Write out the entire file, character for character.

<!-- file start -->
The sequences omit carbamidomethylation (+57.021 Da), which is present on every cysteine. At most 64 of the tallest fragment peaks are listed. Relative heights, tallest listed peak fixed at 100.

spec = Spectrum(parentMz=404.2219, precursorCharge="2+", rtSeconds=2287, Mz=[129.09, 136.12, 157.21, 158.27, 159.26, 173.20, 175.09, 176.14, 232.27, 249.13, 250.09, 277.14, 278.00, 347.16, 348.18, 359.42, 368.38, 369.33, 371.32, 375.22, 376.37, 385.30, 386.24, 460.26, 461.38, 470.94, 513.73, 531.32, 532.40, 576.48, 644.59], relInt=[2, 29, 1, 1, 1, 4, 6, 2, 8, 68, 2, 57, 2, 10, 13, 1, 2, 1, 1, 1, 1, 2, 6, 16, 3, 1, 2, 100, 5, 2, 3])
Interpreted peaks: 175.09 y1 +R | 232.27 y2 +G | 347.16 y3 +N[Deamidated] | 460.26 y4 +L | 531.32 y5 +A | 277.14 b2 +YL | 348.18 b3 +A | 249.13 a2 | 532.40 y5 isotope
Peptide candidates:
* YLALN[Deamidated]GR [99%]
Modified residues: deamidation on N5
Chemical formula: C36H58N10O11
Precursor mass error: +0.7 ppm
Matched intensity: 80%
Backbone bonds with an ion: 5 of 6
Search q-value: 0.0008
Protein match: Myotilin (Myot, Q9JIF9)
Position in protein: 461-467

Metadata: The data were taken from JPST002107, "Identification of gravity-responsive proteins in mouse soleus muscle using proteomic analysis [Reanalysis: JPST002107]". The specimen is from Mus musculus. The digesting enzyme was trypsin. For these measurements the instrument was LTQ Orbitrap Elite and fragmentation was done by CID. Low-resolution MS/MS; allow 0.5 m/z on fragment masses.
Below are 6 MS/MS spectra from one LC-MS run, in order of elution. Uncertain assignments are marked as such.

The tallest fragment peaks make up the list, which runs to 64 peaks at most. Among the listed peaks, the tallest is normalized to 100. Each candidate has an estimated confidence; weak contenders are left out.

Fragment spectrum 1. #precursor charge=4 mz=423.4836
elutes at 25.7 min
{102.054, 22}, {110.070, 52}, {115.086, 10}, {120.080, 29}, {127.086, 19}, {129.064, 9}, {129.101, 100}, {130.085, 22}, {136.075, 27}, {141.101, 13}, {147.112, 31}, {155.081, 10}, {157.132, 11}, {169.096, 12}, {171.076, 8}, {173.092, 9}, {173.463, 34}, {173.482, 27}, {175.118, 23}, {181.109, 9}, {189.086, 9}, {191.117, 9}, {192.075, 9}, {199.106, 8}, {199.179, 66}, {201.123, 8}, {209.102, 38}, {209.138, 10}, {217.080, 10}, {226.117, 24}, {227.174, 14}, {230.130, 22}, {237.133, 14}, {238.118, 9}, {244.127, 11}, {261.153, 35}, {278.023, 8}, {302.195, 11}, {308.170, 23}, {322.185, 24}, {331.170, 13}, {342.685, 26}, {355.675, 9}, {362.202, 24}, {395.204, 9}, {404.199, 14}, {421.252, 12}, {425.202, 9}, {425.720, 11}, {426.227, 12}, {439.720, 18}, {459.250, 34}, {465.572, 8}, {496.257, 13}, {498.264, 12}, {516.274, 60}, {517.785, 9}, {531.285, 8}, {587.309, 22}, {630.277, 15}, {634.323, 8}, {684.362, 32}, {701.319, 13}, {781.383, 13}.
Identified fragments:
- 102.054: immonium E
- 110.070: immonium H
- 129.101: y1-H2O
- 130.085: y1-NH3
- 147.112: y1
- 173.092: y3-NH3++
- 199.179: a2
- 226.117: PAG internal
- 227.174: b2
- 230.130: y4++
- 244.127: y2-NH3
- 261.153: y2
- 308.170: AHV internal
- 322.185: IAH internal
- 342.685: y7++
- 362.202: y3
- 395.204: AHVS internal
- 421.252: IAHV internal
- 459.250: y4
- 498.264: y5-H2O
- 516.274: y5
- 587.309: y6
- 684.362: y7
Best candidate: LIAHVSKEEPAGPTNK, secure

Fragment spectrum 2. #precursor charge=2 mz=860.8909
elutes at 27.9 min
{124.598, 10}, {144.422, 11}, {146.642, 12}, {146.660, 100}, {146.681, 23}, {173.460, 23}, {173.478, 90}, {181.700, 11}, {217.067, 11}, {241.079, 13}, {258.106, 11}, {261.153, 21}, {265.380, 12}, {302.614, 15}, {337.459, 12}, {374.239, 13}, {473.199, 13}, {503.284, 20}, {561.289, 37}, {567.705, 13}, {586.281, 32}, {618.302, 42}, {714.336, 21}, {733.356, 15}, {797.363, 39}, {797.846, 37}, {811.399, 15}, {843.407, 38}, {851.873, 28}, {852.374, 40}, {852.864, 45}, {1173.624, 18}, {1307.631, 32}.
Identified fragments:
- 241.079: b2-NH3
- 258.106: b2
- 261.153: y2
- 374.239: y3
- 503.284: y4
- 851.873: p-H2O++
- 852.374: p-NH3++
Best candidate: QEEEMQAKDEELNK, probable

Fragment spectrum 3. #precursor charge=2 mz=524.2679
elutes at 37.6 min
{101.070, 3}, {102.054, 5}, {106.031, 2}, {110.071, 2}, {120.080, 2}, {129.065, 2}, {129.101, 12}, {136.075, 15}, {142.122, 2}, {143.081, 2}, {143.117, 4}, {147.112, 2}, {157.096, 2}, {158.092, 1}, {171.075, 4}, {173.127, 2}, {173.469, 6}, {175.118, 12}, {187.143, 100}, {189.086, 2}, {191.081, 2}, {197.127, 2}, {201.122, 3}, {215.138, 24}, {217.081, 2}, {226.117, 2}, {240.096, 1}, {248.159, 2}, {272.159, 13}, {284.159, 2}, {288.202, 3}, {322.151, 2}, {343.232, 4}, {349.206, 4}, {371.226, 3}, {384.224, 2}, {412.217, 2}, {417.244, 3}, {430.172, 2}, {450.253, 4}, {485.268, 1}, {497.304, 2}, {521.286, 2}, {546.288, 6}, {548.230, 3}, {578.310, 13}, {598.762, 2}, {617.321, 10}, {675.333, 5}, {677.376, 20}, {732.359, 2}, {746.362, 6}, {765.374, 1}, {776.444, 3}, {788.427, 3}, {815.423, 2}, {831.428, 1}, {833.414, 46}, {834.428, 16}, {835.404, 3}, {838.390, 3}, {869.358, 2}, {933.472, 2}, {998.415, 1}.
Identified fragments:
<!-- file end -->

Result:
The sequences omit carbamidomethylation (+57.021 Da), which is present on every cysteine. At most 64 of the tallest fragment peaks are listed. Relative heights, tallest listed peak fixed at 100.

spec = Spectrum(parentMz=404.2219, precursorCharge="2+", rtSeconds=2287, Mz=[129.09, 136.12, 157.21, 158.27, 159.26, 173.20, 175.09, 176.14, 232.27, 249.13, 250.09, 277.14, 278.00, 347.16, 348.18, 359.42, 368.38, 369.33, 371.32, 375.22, 376.37, 385.30, 386.24, 460.26, 461.38, 470.94, 513.73, 531.32, 532.40, 576.48, 644.59], relInt=[2, 29, 1, 1, 1, 4, 6, 2, 8, 68, 2, 57, 2, 10, 13, 1, 2, 1, 1, 1, 1, 2, 6, 16, 3, 1, 2, 100, 5, 2, 3])
Interpreted peaks: 175.09 y1 +R | 232.27 y2 +G | 347.16 y3 +N[Deamidated] | 460.26 y4 +L | 531.32 y5 +A | 277.14 b2 +YL | 348.18 b3 +A | 249.13 a2 | 532.40 y5 isotope
Peptide candidates:
* YLALN[Deamidated]GR [99%]
Modified residues: deamidation on N5
Chemical formula: C36H58N10O11
Precursor mass error: +0.7 ppm
Matched intensity: 80%
Backbone bonds with an ion: 5 of 6
Search q-value: 0.0008
Protein match: Myotilin (Myot, Q9JIF9)
Position in protein: 461-467

Metadata: The data were taken from JPST002107, "Identification of gravity-responsive proteins in mouse soleus muscle using proteomic analysis [Reanalysis: JPST002107]". The specimen is from Mus musculus. The digesting enzyme was trypsin. For these measurements the instrument was LTQ Orbitrap Elite and fragmentation was done by CID. Low-resolution MS/MS; allow 0.5 m/z on fragment masses.
Below are 6 MS/MS spectra from one LC-MS run, in order of elution. Uncertain assignments are marked as such.

The tallest fragment peaks make up the list, which runs to 64 peaks at most. Among the listed peaks, the tallest is normalized to 100. Each candidate has an estimated confidence; weak contenders are left out.

Fragment spectrum 1. #precursor charge=4 mz=423.4836
elutes at 25.7 min
{102.054, 22}, {110.070, 52}, {115.086, 10}, {120.080, 29}, {127.086, 19}, {129.064, 9}, {129.101, 100}, {130.085, 22}, {136.075, 27}, {141.101, 13}, {147.112, 31}, {155.081, 10}, {157.132, 11}, {169.096, 12}, {171.076, 8}, {173.092, 9}, {173.463, 34}, {173.482, 27}, {175.118, 23}, {181.109, 9}, {189.086, 9}, {191.117, 9}, {192.075, 9}, {199.106, 8}, {199.179, 66}, {201.123, 8}, {209.102, 38}, {209.138, 10}, {217.080, 10}, {226.117, 24}, {227.174, 14}, {230.130, 22}, {237.133, 14}, {238.118, 9}, {244.127, 11}, {261.153, 35}, {278.023, 8}, {302.195, 11}, {308.170, 23}, {322.185, 24}, {331.170, 13}, {342.685, 26}, {355.675, 9}, {362.202, 24}, {395.204, 9}, {404.199, 14}, {421.252, 12}, {425.202, 9}, {425.720, 11}, {426.227, 12}, {439.720, 18}, {459.250, 34}, {465.572, 8}, {496.257, 13}, {498.264, 12}, {516.274, 60}, {517.785, 9}, {531.285, 8}, {587.309, 22}, {630.277, 15}, {634.323, 8}, {684.362, 32}, {701.319, 13}, {781.383, 13}.
Identified fragments:
- 102.054: immonium E
- 110.070: immonium H
- 129.101: y1-H2O
- 130.085: y1-NH3
- 147.112: y1
- 173.092: y3-NH3++
- 199.179: a2
- 226.117: PAG internal
- 227.174: b2
- 230.130: y4++
- 244.127: y2-NH3
- 261.153: y2
- 308.170: AHV internal
- 322.185: IAH internal
- 342.685: y7++
- 362.202: y3
- 395.204: AHVS internal
- 421.252: IAHV internal
- 459.250: y4
- 498.264: y5-H2O
- 516.274: y5
- 587.309: y6
- 684.362: y7
Best candidate: LIAHVSKEEPAGPTNK, secure

Fragment spectrum 2. #precursor charge=2 mz=860.8909
elutes at 27.9 min
{124.598, 10}, {144.422, 11}, {146.642, 12}, {146.660, 100}, {146.681, 23}, {173.460, 23}, {173.478, 90}, {181.700, 11}, {217.067, 11}, {241.079, 13}, {258.106, 11}, {261.153, 21}, {265.380, 12}, {302.614, 15}, {337.459, 12}, {374.239, 13}, {473.199, 13}, {503.284, 20}, {561.289, 37}, {567.705, 13}, {586.281, 32}, {618.302, 42}, {714.336, 21}, {733.356, 15}, {797.363, 39}, {797.846, 37}, {811.399, 15}, {843.407, 38}, {851.873, 28}, {852.374, 40}, {852.864, 45}, {1173.624, 18}, {1307.631, 32}.
Identified fragments:
- 241.079: b2-NH3
- 258.106: b2
- 261.153: y2
- 374.239: y3
- 503.284: y4
- 851.873: p-H2O++
- 852.374: p-NH3++
Best candidate: QEEEMQAKDEELNK, probable

Fragment spectrum 3. #precursor charge=2 mz=524.2679
elutes at 37.6 min
{101.070, 3}, {102.054, 5}, {106.031, 2}, {110.071, 2}, {120.080, 2}, {129.065, 2}, {129.101, 12}, {136.075, 15}, {142.122, 2}, {143.081, 2}, {143.117, 4}, {147.112, 2}, {157.096, 2}, {158.092, 1}, {171.075, 4}, {173.127, 2}, {173.469, 6}, {175.118, 12}, {187.143, 100}, {189.086, 2}, {191.081, 2}, {197.127, 2}, {201.122, 3}, {215.138, 24}, {217.081, 2}, {226.117, 2}, {240.096, 1}, {248.159, 2}, {272.159, 13}, {284.159, 2}, {288.202, 3}, {322.151, 2}, {343.232, 4}, {349.206, 4}, {371.226, 3}, {384.224, 2}, {412.217, 2}, {417.244, 3}, {430.172, 2}, {450.253, 4}, {485.268, 1}, {497.304, 2}, {521.286, 2}, {546.288, 6}, {548.230, 3}, {578.310, 13}, {598.762, 2}, {617.321, 10}, {675.333, 5}, {677.376, 20}, {732.359, 2}, {746.362, 6}, {765.374, 1}, {776.444, 3}, {788.427, 3}, {815.423, 2}, {831.428, 1}, {833.414, 46}, {834.428, 16}, {835.404, 3}, {838.390, 3}, {869.358, 2}, {933.472, 2}, {998.415, 1}.
Identified fragments: